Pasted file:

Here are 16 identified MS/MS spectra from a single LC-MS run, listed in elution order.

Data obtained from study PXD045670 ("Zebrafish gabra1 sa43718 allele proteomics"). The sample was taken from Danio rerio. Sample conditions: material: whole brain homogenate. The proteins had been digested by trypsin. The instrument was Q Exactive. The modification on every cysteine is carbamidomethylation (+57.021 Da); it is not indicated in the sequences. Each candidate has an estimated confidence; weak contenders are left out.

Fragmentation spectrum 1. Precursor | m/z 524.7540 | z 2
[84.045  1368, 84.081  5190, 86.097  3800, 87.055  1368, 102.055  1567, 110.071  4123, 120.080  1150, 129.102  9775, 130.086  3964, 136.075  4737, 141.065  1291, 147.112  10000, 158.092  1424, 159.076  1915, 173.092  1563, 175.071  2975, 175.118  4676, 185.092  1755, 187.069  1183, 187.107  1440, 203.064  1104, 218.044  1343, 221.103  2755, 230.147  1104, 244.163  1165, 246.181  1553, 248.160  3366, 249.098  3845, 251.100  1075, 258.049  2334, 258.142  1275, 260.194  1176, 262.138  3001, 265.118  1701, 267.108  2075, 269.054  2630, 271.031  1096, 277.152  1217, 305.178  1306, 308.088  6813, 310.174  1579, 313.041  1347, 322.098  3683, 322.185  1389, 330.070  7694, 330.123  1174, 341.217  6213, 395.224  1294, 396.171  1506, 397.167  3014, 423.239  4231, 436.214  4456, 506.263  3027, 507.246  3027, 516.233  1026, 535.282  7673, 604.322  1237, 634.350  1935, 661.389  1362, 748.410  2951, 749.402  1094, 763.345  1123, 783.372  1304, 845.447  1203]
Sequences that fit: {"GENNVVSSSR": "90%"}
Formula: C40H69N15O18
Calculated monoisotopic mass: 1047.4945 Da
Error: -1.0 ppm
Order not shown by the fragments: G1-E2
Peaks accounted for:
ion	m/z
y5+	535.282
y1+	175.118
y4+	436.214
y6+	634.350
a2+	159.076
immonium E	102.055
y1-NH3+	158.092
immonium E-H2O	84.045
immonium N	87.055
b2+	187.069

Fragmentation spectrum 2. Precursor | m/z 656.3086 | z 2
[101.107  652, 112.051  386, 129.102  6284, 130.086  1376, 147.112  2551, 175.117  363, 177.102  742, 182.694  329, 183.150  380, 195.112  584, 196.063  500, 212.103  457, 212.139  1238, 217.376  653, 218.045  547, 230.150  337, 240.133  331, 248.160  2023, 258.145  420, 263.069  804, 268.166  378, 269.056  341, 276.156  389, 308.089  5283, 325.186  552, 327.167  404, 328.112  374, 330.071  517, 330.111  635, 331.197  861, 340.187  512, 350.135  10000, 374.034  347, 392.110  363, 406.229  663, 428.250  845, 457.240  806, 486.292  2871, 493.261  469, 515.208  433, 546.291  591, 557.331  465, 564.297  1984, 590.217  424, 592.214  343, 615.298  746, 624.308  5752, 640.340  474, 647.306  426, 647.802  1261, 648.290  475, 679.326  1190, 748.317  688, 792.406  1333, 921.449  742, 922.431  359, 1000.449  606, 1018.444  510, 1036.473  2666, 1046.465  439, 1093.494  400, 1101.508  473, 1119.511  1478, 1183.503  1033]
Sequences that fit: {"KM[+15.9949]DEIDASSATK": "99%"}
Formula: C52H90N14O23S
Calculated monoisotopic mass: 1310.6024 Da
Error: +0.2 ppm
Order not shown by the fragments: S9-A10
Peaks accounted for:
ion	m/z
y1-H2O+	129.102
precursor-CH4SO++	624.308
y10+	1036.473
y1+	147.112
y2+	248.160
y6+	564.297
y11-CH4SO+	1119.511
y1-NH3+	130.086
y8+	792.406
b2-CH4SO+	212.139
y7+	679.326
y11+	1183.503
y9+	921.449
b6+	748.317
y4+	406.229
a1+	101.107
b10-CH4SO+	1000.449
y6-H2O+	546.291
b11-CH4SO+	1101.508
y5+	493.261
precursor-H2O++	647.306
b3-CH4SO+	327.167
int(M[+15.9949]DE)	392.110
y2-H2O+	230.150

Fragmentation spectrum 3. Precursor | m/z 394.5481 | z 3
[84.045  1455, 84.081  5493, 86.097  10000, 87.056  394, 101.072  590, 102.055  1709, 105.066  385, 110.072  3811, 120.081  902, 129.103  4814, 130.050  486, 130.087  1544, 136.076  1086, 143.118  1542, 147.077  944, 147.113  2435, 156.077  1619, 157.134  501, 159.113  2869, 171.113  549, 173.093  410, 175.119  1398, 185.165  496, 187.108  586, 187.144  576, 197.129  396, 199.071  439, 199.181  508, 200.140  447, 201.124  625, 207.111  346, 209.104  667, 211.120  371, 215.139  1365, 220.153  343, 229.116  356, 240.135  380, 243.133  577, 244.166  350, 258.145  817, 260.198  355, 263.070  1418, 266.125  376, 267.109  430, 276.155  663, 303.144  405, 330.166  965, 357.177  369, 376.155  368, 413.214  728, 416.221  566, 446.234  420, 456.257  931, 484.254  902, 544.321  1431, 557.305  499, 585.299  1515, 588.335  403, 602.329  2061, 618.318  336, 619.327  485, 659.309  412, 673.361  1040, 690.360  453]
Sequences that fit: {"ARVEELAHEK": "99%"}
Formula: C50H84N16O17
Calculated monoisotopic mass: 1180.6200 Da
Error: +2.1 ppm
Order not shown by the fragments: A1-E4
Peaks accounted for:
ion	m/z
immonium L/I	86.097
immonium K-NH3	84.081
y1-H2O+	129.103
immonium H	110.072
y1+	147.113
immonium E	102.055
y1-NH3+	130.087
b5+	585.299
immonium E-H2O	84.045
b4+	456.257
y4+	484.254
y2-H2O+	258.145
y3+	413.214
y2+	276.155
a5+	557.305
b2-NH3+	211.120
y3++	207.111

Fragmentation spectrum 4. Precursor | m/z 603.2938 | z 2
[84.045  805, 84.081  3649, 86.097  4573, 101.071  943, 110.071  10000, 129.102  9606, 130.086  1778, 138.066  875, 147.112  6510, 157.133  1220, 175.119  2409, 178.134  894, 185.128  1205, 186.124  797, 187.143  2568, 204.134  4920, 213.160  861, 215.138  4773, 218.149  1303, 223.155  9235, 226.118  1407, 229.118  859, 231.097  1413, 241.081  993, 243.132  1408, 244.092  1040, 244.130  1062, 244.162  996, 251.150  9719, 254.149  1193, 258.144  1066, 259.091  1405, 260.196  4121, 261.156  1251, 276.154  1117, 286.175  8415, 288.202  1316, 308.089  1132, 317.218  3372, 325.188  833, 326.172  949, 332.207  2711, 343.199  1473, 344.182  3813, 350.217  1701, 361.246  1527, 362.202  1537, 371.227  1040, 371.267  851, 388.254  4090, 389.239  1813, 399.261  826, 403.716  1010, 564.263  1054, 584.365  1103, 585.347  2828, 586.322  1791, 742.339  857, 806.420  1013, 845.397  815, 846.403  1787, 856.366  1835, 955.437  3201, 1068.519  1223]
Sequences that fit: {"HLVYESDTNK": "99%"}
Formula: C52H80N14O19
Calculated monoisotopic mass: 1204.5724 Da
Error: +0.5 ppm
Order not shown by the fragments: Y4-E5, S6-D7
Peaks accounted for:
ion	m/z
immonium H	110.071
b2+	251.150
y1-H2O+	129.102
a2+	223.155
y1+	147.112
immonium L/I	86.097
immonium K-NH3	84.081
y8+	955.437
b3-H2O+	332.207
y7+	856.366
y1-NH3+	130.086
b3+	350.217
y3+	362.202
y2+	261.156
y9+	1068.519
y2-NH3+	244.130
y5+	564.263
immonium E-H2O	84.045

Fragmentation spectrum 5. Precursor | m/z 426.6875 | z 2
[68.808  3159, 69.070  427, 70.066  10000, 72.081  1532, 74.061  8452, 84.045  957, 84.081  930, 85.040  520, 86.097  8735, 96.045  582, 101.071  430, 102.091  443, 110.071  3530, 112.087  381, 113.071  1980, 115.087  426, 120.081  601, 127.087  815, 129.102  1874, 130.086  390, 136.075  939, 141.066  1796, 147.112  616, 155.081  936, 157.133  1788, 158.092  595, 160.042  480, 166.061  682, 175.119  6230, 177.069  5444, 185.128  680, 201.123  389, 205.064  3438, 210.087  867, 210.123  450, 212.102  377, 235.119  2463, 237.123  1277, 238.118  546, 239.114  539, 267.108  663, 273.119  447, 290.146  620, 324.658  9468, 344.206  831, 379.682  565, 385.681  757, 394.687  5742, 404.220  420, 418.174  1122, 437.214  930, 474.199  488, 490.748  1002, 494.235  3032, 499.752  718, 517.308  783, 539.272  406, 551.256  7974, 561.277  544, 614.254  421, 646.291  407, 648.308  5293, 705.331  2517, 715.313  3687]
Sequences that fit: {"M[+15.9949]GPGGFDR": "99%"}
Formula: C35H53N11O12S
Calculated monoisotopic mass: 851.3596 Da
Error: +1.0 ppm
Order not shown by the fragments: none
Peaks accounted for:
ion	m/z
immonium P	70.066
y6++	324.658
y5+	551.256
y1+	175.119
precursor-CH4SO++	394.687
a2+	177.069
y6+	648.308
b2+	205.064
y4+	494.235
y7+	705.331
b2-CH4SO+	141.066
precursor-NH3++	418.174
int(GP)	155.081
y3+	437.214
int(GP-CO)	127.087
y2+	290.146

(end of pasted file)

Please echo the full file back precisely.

Here are 16 identified MS/MS spectra from a single LC-MS run, listed in elution order.

Data obtained from study PXD045670 ("Zebrafish gabra1 sa43718 allele proteomics"). The sample was taken from Danio rerio. Sample conditions: material: whole brain homogenate. The proteins had been digested by trypsin. The instrument was Q Exactive. The modification on every cysteine is carbamidomethylation (+57.021 Da); it is not indicated in the sequences. Each candidate has an estimated confidence; weak contenders are left out.

Fragmentation spectrum 1. Precursor | m/z 524.7540 | z 2
[84.045  1368, 84.081  5190, 86.097  3800, 87.055  1368, 102.055  1567, 110.071  4123, 120.080  1150, 129.102  9775, 130.086  3964, 136.075  4737, 141.065  1291, 147.112  10000, 158.092  1424, 159.076  1915, 173.092  1563, 175.071  2975, 175.118  4676, 185.092  1755, 187.069  1183, 187.107  1440, 203.064  1104, 218.044  1343, 221.103  2755, 230.147  1104, 244.163  1165, 246.181  1553, 248.160  3366, 249.098  3845, 251.100  1075, 258.049  2334, 258.142  1275, 260.194  1176, 262.138  3001, 265.118  1701, 267.108  2075, 269.054  2630, 271.031  1096, 277.152  1217, 305.178  1306, 308.088  6813, 310.174  1579, 313.041  1347, 322.098  3683, 322.185  1389, 330.070  7694, 330.123  1174, 341.217  6213, 395.224  1294, 396.171  1506, 397.167  3014, 423.239  4231, 436.214  4456, 506.263  3027, 507.246  3027, 516.233  1026, 535.282  7673, 604.322  1237, 634.350  1935, 661.389  1362, 748.410  2951, 749.402  1094, 763.345  1123, 783.372  1304, 845.447  1203]
Sequences that fit: {"GENNVVSSSR": "90%"}
Formula: C40H69N15O18
Calculated monoisotopic mass: 1047.4945 Da
Error: -1.0 ppm
Order not shown by the fragments: G1-E2
Peaks accounted for:
ion	m/z
y5+	535.282
y1+	175.118
y4+	436.214
y6+	634.350
a2+	159.076
immonium E	102.055
y1-NH3+	158.092
immonium E-H2O	84.045
immonium N	87.055
b2+	187.069

Fragmentation spectrum 2. Precursor | m/z 656.3086 | z 2
[101.107  652, 112.051  386, 129.102  6284, 130.086  1376, 147.112  2551, 175.117  363, 177.102  742, 182.694  329, 183.150  380, 195.112  584, 196.063  500, 212.103  457, 212.139  1238, 217.376  653, 218.045  547, 230.150  337, 240.133  331, 248.160  2023, 258.145  420, 263.069  804, 268.166  378, 269.056  341, 276.156  389, 308.089  5283, 325.186  552, 327.167  404, 328.112  374, 330.071  517, 330.111  635, 331.197  861, 340.187  512, 350.135  10000, 374.034  347, 392.110  363, 406.229  663, 428.250  845, 457.240  806, 486.292  2871, 493.261  469, 515.208  433, 546.291  591, 557.331  465, 564.297  1984, 590.217  424, 592.214  343, 615.298  746, 624.308  5752, 640.340  474, 647.306  426, 647.802  1261, 648.290  475, 679.326  1190, 748.317  688, 792.406  1333, 921.449  742, 922.431  359, 1000.449  606, 1018.444  510, 1036.473  2666, 1046.465  439, 1093.494  400, 1101.508  473, 1119.511  1478, 1183.503  1033]
Sequences that fit: {"KM[+15.9949]DEIDASSATK": "99%"}
Formula: C52H90N14O23S
Calculated monoisotopic mass: 1310.6024 Da
Error: +0.2 ppm
Order not shown by the fragments: S9-A10
Peaks accounted for:
ion	m/z
y1-H2O+	129.102
precursor-CH4SO++	624.308
y10+	1036.473
y1+	147.112
y2+	248.160
y6+	564.297
y11-CH4SO+	1119.511
y1-NH3+	130.086
y8+	792.406
b2-CH4SO+	212.139
y7+	679.326
y11+	1183.503
y9+	921.449
b6+	748.317
y4+	406.229
a1+	101.107
b10-CH4SO+	1000.449
y6-H2O+	546.291
b11-CH4SO+	1101.508
y5+	493.261
precursor-H2O++	647.306
b3-CH4SO+	327.167
int(M[+15.9949]DE)	392.110
y2-H2O+	230.150

Fragmentation spectrum 3. Precursor | m/z 394.5481 | z 3
[84.045  1455, 84.081  5493, 86.097  10000, 87.056  394, 101.072  590, 102.055  1709, 105.066  385, 110.072  3811, 120.081  902, 129.103  4814, 130.050  486, 130.087  1544, 136.076  1086, 143.118  1542, 147.077  944, 147.113  2435, 156.077  1619, 157.134  501, 159.113  2869, 171.113  549, 173.093  410, 175.119  1398, 185.165  496, 187.108  586, 187.144  576, 197.129  396, 199.071  439, 199.181  508, 200.140  447, 201.124  625, 207.111  346, 209.104  667, 211.120  371, 215.139  1365, 220.153  343, 229.116  356, 240.135  380, 243.133  577, 244.166  350, 258.145  817, 260.198  355, 263.070  1418, 266.125  376, 267.109  430, 276.155  663, 303.144  405, 330.166  965, 357.177  369, 376.155  368, 413.214  728, 416.221  566, 446.234  420, 456.257  931, 484.254  902, 544.321  1431, 557.305  499, 585.299  1515, 588.335  403, 602.329  2061, 618.318  336, 619.327  485, 659.309  412, 673.361  1040, 690.360  453]
Sequences that fit: {"ARVEELAHEK": "99%"}
Formula: C50H84N16O17
Calculated monoisotopic mass: 1180.6200 Da
Error: +2.1 ppm
Order not shown by the fragments: A1-E4
Peaks accounted for:
ion	m/z
immonium L/I	86.097
immonium K-NH3	84.081
y1-H2O+	129.103
immonium H	110.072
y1+	147.113
immonium E	102.055
y1-NH3+	130.087
b5+	585.299
immonium E-H2O	84.045
b4+	456.257
y4+	484.254
y2-H2O+	258.145
y3+	413.214
y2+	276.155
a5+	557.305
b2-NH3+	211.120
y3++	207.111

Fragmentation spectrum 4. Precursor | m/z 603.2938 | z 2
[84.045  805, 84.081  3649, 86.097  4573, 101.071  943, 110.071  10000, 129.102  9606, 130.086  1778, 138.066  875, 147.112  6510, 157.133  1220, 175.119  2409, 178.134  894, 185.128  1205, 186.124  797, 187.143  2568, 204.134  4920, 213.160  861, 215.138  4773, 218.149  1303, 223.155  9235, 226.118  1407, 229.118  859, 231.097  1413, 241.081  993, 243.132  1408, 244.092  1040, 244.130  1062, 244.162  996, 251.150  9719, 254.149  1193, 258.144  1066, 259.091  1405, 260.196  4121, 261.156  1251, 276.154  1117, 286.175  8415, 288.202  1316, 308.089  1132, 317.218  3372, 325.188  833, 326.172  949, 332.207  2711, 343.199  1473, 344.182  3813, 350.217  1701, 361.246  1527, 362.202  1537, 371.227  1040, 371.267  851, 388.254  4090, 389.239  1813, 399.261  826, 403.716  1010, 564.263  1054, 584.365  1103, 585.347  2828, 586.322  1791, 742.339  857, 806.420  1013, 845.397  815, 846.403  1787, 856.366  1835, 955.437  3201, 1068.519  1223]
Sequences that fit: {"HLVYESDTNK": "99%"}
Formula: C52H80N14O19
Calculated monoisotopic mass: 1204.5724 Da
Error: +0.5 ppm
Order not shown by the fragments: Y4-E5, S6-D7
Peaks accounted for:
ion	m/z
immonium H	110.071
b2+	251.150
y1-H2O+	129.102
a2+	223.155
y1+	147.112
immonium L/I	86.097
immonium K-NH3	84.081
y8+	955.437
b3-H2O+	332.207
y7+	856.366
y1-NH3+	130.086
b3+	350.217
y3+	362.202
y2+	261.156
y9+	1068.519
y2-NH3+	244.130
y5+	564.263
immonium E-H2O	84.045

Fragmentation spectrum 5. Precursor | m/z 426.6875 | z 2
[68.808  3159, 69.070  427, 70.066  10000, 72.081  1532, 74.061  8452, 84.045  957, 84.081  930, 85.040  520, 86.097  8735, 96.045  582, 101.071  430, 102.091  443, 110.071  3530, 112.087  381, 113.071  1980, 115.087  426, 120.081  601, 127.087  815, 129.102  1874, 130.086  390, 136.075  939, 141.066  1796, 147.112  616, 155.081  936, 157.133  1788, 158.092  595, 160.042  480, 166.061  682, 175.119  6230, 177.069  5444, 185.128  680, 201.123  389, 205.064  3438, 210.087  867, 210.123  450, 212.102  377, 235.119  2463, 237.123  1277, 238.118  546, 239.114  539, 267.108  663, 273.119  447, 290.146  620, 324.658  9468, 344.206  831, 379.682  565, 385.681  757, 394.687  5742, 404.220  420, 418.174  1122, 437.214  930, 474.199  488, 490.748  1002, 494.235  3032, 499.752  718, 517.308  783, 539.272  406, 551.256  7974, 561.277  544, 614.254  421, 646.291  407, 648.308  5293, 705.331  2517, 715.313  3687]
Sequences that fit: {"M[+15.9949]GPGGFDR": "99%"}
Formula: C35H53N11O12S
Calculated monoisotopic mass: 851.3596 Da
Error: +1.0 ppm
Order not shown by the fragments: none
Peaks accounted for:
ion	m/z
immonium P	70.066
y6++	324.658
y5+	551.256
y1+	175.119
precursor-CH4SO++	394.687
a2+	177.069
y6+	648.308
b2+	205.064
y4+	494.235
y7+	705.331
b2-CH4SO+	141.066
precursor-NH3++	418.174
int(GP)	155.081
y3+	437.214
int(GP-CO)	127.087
y2+	290.146